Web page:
Saturday, 9 May 2009


Techniques and Processes in my third year has really helped me develop my knowledge of the skills involved in the industry I am most interested in: the Animation Industry. I have always been interested in Animation, but in my final year I have taking my work, research and practise to a much higher standard. I have learned how an animated film is created from start to finish, from concept to editing and I have done so by actually producing my own cartoons. However, it would not be possible to have done this without learning the fundamental skills required to make things move on screen in a convincing manner and that is where techniques and processes has come in.

Run, walks, jumps, sneaks, jogs are all standard things in cartoon animation, but learning how to do them and perfecting takes time and practise. I have studied all of them and have practised many industry standard techniques all year, before applying them in my studio work. The most fundamental thing to learn in animation is the bouncing ball technique. This is simple to draw a ball that bounces up and down on the ground convincingly, with weight and conviction so that you ‘feel’ the bounce as it were real. Although this sounds relatively easy, it isn’t quite as simple a it sounds and many times I have had to go back to this necessary skill to re-learn the timing. Each ball looks like it is made out of something else. One ball with be made of rubber and squash up, the other will be made of wood and just hit the ground and stay rigid. After all if you were watching a cartoon and a bowling ball sprung around like a tennis ball, you wouldn’t believe it.

Learning to make a character walk is one of the most difficult things to do, but it is a necessary skill. As a child it can take you up to two years to learn to walk and after that it can take you a lifetime to perfect it. I have always tried to run before I could walk and it is the same with animation. I am still learning walks of all kinds, I am still practising runs and doing them well is very difficult due to the movement that the whole body takes when it lends itself to the activity of walking. Later in the year I read a document that has stuck with me since, “The Twelve Basic Principles of Animation.” Squash, Stretch, Secondary Action, Weight, Timing, Balance…all these new theories to apply to my work. I took each one in and practised them in my T&P so that when I applied them to my studio work, they were rehearsed.

But wasn’t just skills I learned about in T&P, I learned how the industry worked and how each department within the industry contributed to the final piece. I learned about storyboarding, layout artists, background design, special effects, directing, editing, sound recording, foley and I tried them all myself. By separating the jobs, I didn’t feel like I was doing it all by myself, I felt like I was working in all the different departments and facing all the different challenges that each department sees everyday. This gave me greater understand of how they worked together, with one another to produce a final product.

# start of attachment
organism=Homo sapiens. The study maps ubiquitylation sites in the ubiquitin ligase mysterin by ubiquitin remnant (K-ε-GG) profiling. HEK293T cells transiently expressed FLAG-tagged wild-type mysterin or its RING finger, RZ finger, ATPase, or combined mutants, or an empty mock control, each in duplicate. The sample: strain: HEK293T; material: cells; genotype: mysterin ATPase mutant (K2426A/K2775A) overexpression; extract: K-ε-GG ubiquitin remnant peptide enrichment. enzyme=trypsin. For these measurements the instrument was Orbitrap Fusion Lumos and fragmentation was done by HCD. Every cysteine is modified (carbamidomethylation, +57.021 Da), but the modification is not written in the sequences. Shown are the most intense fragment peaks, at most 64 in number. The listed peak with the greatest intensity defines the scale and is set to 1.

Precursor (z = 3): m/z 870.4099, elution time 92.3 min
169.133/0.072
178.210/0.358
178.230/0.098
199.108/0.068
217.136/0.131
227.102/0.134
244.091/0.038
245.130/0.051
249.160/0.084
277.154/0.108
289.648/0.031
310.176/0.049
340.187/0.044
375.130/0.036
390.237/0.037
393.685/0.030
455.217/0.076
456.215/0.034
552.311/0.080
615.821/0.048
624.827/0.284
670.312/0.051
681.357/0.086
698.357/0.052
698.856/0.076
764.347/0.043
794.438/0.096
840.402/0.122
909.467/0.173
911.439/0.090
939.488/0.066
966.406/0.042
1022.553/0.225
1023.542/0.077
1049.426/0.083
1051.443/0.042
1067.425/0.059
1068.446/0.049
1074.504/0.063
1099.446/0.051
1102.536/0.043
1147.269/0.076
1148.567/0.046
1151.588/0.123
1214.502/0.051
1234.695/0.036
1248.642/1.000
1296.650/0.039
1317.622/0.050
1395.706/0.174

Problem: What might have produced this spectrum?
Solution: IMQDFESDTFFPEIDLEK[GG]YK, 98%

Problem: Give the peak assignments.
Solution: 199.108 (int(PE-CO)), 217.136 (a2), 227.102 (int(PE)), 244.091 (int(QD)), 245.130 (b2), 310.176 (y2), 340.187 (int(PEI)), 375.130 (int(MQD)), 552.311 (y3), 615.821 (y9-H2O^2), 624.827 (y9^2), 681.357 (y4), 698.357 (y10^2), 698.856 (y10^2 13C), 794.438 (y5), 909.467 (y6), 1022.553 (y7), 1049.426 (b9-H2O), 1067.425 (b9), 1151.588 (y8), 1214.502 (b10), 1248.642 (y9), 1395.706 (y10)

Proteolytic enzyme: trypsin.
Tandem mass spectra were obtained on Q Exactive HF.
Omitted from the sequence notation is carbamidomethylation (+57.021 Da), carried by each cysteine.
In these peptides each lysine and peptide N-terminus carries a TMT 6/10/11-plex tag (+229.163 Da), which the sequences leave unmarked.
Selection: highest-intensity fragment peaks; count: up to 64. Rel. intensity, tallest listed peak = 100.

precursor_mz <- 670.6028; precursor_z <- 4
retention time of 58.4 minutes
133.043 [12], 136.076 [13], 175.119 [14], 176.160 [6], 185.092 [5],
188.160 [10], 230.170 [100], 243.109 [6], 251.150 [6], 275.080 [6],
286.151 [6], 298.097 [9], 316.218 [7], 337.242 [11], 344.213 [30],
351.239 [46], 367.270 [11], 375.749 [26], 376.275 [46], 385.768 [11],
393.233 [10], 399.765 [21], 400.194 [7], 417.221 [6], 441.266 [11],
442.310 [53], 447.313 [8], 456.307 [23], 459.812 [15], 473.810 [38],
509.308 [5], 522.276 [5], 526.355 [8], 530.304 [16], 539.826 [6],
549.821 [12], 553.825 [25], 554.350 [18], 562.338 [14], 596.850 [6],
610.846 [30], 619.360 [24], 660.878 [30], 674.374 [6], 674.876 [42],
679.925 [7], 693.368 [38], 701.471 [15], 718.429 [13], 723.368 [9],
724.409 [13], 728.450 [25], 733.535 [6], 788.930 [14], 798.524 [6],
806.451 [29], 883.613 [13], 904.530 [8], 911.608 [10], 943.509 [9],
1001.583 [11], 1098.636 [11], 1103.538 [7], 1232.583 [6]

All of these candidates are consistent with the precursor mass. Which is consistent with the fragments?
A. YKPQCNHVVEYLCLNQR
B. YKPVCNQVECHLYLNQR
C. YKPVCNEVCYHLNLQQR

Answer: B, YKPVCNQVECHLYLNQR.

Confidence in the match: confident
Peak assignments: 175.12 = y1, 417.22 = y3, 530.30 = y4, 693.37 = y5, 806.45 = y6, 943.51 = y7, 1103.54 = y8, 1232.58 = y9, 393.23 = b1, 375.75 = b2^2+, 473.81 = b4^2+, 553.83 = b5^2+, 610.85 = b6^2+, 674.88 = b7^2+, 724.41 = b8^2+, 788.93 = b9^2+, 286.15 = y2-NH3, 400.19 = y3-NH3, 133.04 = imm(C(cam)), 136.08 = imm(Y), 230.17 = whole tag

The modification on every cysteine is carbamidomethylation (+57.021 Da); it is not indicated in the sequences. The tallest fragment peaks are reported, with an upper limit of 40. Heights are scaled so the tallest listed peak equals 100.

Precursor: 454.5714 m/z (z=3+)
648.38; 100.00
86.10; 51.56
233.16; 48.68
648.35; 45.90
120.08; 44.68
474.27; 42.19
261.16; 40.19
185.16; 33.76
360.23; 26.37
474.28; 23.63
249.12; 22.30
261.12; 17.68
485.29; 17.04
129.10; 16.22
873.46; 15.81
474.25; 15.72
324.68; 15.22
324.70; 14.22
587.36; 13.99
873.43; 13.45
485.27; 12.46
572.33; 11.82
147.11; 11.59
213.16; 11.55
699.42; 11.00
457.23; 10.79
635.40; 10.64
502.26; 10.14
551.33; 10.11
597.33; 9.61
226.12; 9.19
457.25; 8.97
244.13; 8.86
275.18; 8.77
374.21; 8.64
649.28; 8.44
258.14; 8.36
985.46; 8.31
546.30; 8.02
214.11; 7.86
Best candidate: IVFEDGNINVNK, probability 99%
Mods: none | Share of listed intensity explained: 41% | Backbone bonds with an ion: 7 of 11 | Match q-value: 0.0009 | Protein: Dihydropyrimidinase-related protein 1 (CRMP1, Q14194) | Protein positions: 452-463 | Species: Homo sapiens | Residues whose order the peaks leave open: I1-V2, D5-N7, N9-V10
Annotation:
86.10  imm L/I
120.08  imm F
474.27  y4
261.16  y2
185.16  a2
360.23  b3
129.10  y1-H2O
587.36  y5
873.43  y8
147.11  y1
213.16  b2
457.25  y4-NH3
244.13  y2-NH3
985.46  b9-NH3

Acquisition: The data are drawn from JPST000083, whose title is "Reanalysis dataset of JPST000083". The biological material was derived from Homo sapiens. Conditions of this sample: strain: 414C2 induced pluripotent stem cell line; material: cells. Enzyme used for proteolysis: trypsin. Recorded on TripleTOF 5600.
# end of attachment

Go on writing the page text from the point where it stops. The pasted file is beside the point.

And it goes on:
Techniques and Processes this year also provided me with the opportunity to research and discover certain resources that have become invaluable to me. Forums, websites, people, blogs, books, documents and articles have helped me further my understanding of what it takes to make a great piece of work. Without the opportunity to make mistakes in an open environment, I would never have learned from them and I would never have discovered all of these great resources from which to learn and take inspiration.

Thursday, 30 April 2009

The Flour Sack

There is a teaching technique used in the Disney studios that uses the a Flour sack to display how any object, no matter how inanimate can be brought to life through animation. I read about this in one of the books I have researched from whilst doing this project, The Illusion of Life.

The principle is simple...animate a sack of flour that conveys different kinds of emotion and realism. It's a simple idea, but a clever one because it forces you to think outside facial expressions and use body language combined with different animation techniques to put the emotion over to the viewer. I think this is going to be a valuable skill and one that I will be practising for the next little while.

This is a scan from the book...there are many drawings of the sack with a description underneath each of the emotion. They are so good though that you don't need to read the description, you know what the sack is feeling, which is the idea.

Here are a few sketches of the sack that I did myself.

Sunday, 19 April 2009

Experimentation 2

Here are some more experimental pieces that I have done to practise or make purposeful mistakes to learn from.


This run was intended to have more of cartoony feel to it that previous efforts. Almost like a 'dad run' its only a simple bounce step, but if I repeated it and finished onto the other foot with the same amount of feel I think it would amount to a good little run. I didn't plan it too well though and ran out of screen before he could hop to the other foot :P